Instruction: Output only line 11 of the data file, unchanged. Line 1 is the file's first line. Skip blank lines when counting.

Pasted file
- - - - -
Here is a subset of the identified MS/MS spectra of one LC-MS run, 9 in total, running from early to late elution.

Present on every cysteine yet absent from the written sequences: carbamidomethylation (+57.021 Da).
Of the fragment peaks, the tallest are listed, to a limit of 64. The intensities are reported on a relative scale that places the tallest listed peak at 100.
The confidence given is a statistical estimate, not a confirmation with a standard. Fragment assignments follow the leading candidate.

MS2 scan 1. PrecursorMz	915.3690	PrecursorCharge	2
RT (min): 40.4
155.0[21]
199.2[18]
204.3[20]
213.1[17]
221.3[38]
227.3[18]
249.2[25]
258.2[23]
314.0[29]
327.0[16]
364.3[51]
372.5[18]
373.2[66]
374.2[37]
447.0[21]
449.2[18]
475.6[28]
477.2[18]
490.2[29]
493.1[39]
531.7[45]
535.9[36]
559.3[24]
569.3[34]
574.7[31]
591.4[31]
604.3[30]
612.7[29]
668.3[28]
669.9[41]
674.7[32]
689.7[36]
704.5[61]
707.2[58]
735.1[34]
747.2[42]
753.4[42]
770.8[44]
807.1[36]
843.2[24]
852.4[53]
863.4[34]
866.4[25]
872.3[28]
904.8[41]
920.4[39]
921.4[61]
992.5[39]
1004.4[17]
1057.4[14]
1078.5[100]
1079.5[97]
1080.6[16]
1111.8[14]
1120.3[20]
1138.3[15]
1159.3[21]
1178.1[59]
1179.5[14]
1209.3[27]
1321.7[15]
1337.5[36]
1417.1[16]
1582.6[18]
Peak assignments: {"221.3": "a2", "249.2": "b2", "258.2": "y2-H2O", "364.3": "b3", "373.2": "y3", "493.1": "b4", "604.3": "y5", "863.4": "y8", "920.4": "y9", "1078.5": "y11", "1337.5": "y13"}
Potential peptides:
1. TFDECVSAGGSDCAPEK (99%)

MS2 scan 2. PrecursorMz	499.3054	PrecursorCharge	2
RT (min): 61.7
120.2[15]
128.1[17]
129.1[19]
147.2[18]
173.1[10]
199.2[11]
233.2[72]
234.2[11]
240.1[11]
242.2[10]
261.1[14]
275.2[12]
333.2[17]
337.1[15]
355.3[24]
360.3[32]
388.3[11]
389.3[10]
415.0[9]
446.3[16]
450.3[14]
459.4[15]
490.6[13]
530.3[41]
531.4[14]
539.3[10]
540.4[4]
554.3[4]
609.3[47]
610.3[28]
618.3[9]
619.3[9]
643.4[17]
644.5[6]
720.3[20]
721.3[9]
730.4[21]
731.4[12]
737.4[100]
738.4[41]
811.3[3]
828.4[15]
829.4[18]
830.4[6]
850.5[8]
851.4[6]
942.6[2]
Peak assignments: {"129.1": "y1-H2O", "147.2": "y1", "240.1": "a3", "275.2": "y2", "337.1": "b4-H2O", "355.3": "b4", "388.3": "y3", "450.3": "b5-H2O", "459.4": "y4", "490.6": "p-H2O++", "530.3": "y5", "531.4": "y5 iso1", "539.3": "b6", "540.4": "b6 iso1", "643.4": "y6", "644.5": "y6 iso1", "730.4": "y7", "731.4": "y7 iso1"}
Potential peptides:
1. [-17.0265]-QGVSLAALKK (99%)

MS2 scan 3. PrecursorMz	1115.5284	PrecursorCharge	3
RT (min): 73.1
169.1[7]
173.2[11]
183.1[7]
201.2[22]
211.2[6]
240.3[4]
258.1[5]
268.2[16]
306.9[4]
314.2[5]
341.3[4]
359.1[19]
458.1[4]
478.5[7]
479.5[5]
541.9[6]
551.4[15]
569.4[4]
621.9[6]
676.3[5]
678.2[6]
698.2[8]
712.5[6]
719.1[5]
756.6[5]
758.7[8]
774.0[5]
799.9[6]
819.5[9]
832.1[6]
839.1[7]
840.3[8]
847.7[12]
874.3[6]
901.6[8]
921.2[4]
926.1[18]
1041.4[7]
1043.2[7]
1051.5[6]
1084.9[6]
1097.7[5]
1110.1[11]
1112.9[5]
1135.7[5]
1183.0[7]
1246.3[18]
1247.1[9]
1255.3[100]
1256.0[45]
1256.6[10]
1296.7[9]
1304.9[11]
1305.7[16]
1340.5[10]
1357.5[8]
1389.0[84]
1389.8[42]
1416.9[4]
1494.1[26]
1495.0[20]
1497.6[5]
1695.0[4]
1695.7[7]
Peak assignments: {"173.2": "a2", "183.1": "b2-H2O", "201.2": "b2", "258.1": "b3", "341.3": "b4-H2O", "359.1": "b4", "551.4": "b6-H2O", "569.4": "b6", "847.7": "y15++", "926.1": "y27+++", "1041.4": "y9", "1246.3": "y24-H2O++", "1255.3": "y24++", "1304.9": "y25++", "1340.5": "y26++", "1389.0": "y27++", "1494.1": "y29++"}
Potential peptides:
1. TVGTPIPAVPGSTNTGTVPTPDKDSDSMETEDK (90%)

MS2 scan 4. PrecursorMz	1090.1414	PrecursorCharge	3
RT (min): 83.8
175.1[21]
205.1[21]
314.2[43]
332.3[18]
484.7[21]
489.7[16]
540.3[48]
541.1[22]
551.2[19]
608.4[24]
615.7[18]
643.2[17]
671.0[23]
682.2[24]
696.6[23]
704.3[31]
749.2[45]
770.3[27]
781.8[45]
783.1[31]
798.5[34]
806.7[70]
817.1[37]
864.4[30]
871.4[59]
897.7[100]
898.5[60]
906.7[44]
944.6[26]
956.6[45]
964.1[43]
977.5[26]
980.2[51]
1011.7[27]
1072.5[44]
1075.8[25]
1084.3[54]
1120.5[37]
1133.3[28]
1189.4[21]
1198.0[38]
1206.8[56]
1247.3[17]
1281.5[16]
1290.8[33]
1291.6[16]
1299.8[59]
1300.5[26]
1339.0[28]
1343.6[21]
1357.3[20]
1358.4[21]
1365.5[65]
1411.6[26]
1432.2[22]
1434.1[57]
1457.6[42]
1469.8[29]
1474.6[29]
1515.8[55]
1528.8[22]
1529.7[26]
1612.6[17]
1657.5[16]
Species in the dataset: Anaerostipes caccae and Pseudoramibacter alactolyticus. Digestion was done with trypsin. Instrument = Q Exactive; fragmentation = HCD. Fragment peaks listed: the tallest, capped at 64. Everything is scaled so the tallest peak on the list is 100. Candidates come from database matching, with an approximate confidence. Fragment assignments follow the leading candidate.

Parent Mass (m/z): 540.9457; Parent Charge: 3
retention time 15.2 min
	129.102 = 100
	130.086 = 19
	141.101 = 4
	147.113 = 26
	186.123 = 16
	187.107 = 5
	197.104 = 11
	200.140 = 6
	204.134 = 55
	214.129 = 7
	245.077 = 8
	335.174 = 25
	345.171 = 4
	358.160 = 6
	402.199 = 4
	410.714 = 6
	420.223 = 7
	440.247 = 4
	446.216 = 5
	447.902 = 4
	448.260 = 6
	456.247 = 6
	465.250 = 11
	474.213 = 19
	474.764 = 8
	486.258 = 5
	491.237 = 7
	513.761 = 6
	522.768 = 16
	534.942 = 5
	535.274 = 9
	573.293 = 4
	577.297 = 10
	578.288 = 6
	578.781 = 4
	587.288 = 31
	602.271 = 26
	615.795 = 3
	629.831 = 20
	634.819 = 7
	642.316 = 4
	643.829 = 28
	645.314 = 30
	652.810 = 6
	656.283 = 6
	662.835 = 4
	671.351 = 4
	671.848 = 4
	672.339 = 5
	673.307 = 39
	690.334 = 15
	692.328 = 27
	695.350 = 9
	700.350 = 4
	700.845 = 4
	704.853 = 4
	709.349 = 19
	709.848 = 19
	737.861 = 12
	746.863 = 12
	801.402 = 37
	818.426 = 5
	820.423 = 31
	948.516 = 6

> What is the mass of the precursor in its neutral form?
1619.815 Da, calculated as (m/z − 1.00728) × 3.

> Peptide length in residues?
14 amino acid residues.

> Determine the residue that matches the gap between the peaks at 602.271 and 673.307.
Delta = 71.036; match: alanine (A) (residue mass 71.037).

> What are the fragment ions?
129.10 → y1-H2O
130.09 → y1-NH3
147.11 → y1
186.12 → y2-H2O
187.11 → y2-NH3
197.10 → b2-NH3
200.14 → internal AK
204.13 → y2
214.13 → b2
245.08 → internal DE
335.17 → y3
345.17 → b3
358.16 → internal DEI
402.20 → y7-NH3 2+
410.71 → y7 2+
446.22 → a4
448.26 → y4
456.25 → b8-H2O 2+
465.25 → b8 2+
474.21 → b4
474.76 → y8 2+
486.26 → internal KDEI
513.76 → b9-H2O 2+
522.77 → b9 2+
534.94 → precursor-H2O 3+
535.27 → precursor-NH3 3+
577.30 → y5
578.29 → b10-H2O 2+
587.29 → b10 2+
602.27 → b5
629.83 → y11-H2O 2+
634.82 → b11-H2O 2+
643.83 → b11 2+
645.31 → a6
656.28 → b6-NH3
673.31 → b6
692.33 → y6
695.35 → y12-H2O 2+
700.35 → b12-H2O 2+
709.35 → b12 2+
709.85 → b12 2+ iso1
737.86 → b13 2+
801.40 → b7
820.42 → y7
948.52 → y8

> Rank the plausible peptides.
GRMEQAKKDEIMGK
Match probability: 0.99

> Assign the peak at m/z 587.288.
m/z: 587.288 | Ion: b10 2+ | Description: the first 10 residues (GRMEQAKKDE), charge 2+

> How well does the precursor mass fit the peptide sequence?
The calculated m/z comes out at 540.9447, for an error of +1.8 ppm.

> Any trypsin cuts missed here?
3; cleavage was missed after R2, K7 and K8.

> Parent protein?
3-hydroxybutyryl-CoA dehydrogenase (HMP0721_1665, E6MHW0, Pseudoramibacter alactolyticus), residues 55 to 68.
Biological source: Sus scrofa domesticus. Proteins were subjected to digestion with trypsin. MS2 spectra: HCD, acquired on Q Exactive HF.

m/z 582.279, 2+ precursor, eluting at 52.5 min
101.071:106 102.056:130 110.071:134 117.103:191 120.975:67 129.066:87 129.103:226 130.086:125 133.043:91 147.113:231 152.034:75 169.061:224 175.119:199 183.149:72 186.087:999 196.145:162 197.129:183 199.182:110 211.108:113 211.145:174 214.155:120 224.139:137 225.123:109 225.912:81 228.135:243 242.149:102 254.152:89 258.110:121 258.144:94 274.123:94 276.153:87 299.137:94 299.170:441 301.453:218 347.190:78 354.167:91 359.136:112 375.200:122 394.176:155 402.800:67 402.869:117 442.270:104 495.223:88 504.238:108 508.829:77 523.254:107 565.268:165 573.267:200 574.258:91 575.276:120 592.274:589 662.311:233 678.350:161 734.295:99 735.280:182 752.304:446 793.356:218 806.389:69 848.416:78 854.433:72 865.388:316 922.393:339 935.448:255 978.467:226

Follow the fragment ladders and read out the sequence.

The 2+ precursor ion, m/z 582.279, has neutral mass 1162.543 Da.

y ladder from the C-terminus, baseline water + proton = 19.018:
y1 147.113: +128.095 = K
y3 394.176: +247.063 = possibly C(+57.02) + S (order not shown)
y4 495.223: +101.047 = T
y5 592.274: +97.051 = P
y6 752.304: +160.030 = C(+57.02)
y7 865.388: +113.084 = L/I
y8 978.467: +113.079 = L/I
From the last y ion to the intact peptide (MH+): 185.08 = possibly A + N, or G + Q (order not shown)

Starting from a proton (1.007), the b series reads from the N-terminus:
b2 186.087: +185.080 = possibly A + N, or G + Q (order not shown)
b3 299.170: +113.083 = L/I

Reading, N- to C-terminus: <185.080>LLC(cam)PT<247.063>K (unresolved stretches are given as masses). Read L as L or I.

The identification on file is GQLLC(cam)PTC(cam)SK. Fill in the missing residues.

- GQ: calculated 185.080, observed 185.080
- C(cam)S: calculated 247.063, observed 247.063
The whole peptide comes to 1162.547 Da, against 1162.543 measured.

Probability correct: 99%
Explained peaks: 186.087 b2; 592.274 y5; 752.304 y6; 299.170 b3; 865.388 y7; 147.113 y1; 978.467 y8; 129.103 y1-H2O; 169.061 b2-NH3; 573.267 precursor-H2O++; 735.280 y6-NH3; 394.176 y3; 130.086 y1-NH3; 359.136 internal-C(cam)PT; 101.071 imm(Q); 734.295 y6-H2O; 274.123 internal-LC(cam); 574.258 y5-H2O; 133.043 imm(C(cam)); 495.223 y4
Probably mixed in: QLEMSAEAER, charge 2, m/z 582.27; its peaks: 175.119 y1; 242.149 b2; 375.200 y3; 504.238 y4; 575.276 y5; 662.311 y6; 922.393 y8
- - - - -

221.3[38]